Leo Galland, M.D, practicing physician, author and leader in integrated medicine suggested this dietary program for people with arthritis recently in the Huffington Post.  These same principals can be applied to cancer survivors as well;

Because I’ve found these dietary principals extremely beneficial for my patients with arthritis, I’m providing a summary here.

1. Eat at least 8 servings of fruits and vegetables every day.
Choose those with bright or deep colors like cherries, berries and , sweet potatoes. Many people believe that citrus fruits and nightshade vegetables, like tomatoes and peppers, cause arthritis, but I have found that oranges and tomatoes, in fact, have anti-inflammatory effects in people. NOTE: Food allergy can trigger arthritis for some people, and if there is a food that makes your joints hurt or swell, you should avoid it, no matter how healthy it would be for someone who’s not sensitive to it. Most of the patients I’ve seen do better eating lots of vegetables and fruits. Tomatoes, incidentally, seem to have more of anti-inflammatory effect when they’re cooked or juiced, but most other vegetables and fruits are better if they’re fresh.

2. Choose your oils wisely.
Extra-virgin olive oil has anti-inflammatory benefits, whether raw or cooked. Recent research has identified the antioxidant called oleocanthal, which is only found in extra-virgin olive oil. Oleocanthal is a natural inflammation-fighting compound with potency strikingly similar to that of the drug ibuprofen in inhibiting an enzyme that causes pain and inflammation. Studies have shown that people with arthritis experience a decrease in pain and stiffness of their joints when treated with fish oil. Even better pain management results have been observed when, in addition to fish oil, extra-virgin olive oil is part of the diet.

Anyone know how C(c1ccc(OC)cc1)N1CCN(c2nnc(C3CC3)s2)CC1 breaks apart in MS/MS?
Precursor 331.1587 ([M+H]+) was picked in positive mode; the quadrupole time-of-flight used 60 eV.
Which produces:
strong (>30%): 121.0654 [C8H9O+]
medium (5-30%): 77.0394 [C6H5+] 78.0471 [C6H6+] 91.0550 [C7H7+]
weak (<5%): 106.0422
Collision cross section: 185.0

Flaxseed oil and flaxseed meal (ground flaxseed), also have significant anti-inflammatory effects, but should not be cooked, because cooking destroys some of the beneficial omega-3 fats. Other vegetable oils, like corn, safflower or sunflower oils, can increase inflammation and counteract the benefits of anti-inflammatory nutrients in your diet.

3. Eat fish three times a week.
Especially wild salmon, if it’s available and affordable, but don’t fry your fish. Frying can interfere with the benefits. You may want to supplement your diet with fish oil, but check with your doctor. The amount of fish oil you need is not fixed; it varies from about a teaspoon (4000 milligrams) to a tablespoon (12,000 milligrams) each day, depending upon what else is in your diet. The more meat, poultry, egg yolk or dairy fat you eat, the greater your need for fish oil, because these foods contain arachidonic acid, a pro-inflammatory omega 6 fatty acid. The more you use vegetable oils other than extra-virgin olive oil, the more fish oil you need.

4. Avoid sugar and foods with added sugar and refined carbohydrates.
Skip white flour products, white rice and white potatoes. Several studies have shown that consuming foods of this type aggravates inflammation. Instead eat high fiber foods like whole grains and legumes. Studies have shown that high fiber diets are anti-inflammatory. Don’t worry about carrots. All the publicity given to the Glycemic Index of foods (the tendency for a food to raise blood sugar) has given carrots a bad rep. The carotenoids in carrots, antioxidants that create the orange color and the fiber, make carrots an anti-inflammatory food. Carrots, like tomatoes, are also more nutritious cooked than raw.

5. Drink tea, black or green.
The notion that green tea is healthier than black tea has not been borne out by clinical trials in humans. Green tea may have anti-cancer effects, but black tea has a better track record in fighting inflammation. You need at least three cups a day, unless you’re a smoker, in which case no amount of tea will work for you.

6. Use anti-inflammatory spices in preparing your food.
Ginger and turmeric have excellent anti-inflammatory effects, although human clinical trials with these spices are much more limited than for the other principles listed. My book, “The Fat Resistance Diet,” has recipes using these spices and applying these anti-inflammatory principles. Get free recipes and a one day meal plan at www.fatresistancediet.com.

Read more at:  Arthritis Pain Relief: Can Nutrition and Supplements Help?

Feel good and keep smiling!  Pat & Pattie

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